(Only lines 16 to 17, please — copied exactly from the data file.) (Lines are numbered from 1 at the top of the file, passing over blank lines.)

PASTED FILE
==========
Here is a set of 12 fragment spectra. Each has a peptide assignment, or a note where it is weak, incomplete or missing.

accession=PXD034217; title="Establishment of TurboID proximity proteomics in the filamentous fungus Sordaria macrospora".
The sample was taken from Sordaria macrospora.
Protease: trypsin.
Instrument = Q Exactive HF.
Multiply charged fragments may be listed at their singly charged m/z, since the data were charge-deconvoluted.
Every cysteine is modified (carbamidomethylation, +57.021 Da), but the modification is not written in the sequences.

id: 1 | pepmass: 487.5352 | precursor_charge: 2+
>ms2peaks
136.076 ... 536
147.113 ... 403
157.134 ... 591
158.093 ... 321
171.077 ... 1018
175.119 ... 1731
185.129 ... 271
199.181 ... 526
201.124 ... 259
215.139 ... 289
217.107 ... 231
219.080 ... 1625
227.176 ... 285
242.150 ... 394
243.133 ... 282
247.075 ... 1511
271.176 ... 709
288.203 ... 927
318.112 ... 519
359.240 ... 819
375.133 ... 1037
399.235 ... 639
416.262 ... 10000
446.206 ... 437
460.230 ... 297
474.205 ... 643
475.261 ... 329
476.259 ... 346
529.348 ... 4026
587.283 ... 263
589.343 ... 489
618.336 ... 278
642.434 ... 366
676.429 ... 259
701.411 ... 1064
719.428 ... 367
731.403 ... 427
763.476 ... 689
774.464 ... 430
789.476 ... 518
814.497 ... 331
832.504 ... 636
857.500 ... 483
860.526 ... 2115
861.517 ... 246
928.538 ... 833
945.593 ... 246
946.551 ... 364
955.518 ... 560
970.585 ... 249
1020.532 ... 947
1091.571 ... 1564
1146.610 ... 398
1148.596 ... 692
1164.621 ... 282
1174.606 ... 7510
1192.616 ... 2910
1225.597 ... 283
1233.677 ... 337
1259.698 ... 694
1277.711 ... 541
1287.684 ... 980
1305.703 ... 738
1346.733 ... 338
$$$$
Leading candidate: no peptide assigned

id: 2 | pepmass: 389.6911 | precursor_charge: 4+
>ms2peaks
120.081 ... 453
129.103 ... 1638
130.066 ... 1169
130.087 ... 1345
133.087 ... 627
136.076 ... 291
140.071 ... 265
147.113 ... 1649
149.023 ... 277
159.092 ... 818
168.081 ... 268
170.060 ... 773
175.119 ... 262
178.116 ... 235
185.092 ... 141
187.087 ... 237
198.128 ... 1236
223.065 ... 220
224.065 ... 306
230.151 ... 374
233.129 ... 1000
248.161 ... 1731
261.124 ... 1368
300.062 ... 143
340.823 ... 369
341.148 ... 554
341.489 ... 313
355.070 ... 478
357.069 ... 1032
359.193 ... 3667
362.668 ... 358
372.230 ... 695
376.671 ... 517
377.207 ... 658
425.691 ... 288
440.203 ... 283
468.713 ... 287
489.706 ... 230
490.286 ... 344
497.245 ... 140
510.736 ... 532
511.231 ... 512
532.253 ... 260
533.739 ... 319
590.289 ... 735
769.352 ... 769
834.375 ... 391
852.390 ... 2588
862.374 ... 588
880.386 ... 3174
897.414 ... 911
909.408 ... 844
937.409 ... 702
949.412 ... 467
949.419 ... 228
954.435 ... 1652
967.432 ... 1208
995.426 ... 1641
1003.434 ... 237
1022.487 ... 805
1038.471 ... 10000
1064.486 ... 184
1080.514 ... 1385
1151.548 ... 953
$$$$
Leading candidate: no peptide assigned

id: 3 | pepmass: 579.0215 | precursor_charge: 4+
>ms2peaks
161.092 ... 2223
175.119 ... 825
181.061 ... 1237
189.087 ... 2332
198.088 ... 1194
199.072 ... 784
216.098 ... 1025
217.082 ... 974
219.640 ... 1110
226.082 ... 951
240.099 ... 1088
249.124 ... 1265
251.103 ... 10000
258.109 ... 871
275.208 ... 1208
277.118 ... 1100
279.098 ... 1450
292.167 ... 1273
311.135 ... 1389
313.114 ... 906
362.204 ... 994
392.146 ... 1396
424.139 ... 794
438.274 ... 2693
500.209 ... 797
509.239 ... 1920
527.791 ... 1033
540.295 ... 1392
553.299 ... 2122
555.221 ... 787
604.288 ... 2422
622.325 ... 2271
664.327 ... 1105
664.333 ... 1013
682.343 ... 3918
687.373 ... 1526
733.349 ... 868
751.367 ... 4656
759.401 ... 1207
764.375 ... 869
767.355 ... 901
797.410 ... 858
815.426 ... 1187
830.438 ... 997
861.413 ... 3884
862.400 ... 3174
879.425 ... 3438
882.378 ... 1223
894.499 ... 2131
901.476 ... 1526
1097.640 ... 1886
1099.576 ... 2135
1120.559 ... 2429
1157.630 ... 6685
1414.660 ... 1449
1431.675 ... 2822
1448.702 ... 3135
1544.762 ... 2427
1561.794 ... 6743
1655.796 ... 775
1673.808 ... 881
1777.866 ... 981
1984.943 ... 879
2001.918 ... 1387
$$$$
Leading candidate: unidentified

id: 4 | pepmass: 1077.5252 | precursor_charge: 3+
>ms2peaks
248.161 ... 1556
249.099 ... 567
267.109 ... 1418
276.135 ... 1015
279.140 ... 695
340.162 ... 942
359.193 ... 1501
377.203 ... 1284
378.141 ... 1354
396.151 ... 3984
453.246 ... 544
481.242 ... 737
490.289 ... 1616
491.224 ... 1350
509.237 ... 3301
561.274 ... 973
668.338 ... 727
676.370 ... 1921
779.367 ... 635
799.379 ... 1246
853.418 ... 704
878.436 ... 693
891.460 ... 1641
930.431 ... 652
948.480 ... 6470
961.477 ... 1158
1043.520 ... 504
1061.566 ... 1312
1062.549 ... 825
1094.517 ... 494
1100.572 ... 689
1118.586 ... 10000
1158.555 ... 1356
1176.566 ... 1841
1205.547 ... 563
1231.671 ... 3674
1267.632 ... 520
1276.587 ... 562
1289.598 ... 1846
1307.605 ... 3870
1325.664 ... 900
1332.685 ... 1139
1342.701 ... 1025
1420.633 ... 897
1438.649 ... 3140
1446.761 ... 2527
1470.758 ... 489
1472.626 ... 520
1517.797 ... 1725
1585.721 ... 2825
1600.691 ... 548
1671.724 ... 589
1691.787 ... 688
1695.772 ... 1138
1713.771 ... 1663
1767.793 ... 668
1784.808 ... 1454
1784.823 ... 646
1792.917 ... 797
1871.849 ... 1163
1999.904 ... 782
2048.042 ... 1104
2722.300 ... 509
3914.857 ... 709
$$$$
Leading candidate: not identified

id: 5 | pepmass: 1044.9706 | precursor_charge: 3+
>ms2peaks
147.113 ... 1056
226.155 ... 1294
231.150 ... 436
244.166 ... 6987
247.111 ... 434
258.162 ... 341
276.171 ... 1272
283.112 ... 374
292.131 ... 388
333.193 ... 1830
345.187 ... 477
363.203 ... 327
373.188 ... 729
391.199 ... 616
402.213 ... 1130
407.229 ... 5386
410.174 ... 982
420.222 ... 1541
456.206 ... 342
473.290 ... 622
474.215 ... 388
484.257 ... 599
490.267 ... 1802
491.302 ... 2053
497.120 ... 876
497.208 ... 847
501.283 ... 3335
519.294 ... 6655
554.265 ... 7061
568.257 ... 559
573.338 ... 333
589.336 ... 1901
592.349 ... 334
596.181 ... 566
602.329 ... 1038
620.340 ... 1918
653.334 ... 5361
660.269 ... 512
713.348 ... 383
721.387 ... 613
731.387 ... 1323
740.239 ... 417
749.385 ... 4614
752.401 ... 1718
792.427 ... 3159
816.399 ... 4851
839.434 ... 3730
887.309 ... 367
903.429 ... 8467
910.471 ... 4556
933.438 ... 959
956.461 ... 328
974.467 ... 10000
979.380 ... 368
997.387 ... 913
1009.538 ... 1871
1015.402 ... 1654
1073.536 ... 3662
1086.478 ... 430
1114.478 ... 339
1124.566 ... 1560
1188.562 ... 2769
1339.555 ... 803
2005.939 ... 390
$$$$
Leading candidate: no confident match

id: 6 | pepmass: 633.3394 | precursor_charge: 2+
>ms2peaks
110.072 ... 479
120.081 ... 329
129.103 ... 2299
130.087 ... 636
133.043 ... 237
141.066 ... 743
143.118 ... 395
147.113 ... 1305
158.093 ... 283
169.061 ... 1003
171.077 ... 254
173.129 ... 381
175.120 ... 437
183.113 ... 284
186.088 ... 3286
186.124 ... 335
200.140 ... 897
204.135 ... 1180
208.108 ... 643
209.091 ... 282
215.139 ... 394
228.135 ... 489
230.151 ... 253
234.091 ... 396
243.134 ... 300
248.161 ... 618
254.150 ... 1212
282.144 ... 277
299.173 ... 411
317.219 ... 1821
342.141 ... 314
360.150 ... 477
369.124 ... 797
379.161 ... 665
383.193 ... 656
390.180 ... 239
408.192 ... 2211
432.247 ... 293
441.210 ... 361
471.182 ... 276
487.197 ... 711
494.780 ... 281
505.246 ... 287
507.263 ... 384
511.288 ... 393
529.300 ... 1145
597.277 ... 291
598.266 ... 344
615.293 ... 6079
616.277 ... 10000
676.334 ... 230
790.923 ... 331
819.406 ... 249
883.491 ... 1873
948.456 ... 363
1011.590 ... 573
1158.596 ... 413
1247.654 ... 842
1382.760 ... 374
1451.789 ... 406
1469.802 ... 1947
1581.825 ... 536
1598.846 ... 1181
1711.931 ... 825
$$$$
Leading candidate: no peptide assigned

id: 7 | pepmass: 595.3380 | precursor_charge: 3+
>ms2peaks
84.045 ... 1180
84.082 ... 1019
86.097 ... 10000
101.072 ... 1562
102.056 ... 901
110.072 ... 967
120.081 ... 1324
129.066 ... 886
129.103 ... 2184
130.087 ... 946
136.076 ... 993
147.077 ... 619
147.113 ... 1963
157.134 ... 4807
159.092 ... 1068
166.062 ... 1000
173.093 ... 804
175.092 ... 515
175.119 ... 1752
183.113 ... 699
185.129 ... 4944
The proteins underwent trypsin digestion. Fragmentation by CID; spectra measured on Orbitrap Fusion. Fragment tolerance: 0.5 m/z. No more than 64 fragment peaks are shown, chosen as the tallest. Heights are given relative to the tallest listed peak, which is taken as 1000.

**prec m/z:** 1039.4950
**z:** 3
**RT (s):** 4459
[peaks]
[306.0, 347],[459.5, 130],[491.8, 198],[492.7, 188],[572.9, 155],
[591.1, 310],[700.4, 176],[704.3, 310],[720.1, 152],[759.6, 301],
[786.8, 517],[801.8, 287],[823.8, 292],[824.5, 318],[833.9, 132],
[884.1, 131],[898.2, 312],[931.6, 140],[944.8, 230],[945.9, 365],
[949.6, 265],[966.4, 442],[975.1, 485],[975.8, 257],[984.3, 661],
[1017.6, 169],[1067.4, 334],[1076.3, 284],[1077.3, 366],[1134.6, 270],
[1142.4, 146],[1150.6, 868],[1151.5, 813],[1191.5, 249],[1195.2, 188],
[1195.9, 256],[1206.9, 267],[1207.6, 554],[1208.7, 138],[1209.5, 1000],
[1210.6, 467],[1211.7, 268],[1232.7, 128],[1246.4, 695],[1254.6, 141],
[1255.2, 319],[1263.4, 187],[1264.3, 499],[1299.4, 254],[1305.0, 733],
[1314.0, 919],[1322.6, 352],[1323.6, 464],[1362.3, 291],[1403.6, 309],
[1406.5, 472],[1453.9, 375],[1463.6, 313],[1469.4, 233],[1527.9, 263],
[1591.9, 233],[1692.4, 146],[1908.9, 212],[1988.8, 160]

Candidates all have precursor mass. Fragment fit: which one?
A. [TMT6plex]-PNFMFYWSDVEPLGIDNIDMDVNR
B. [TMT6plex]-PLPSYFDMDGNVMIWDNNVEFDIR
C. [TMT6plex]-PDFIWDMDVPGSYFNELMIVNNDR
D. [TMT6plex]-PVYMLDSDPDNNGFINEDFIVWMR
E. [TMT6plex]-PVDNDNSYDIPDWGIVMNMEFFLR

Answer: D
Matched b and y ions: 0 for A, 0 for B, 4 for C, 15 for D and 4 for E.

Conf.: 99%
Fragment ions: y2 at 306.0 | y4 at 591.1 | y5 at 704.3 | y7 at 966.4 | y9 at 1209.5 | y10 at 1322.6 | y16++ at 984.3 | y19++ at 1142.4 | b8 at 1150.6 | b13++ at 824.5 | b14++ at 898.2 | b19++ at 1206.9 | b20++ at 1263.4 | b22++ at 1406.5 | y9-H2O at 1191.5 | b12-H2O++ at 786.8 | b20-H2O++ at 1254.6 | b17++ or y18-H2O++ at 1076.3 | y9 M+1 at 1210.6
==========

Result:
185.129 ... 271
199.181 ... 526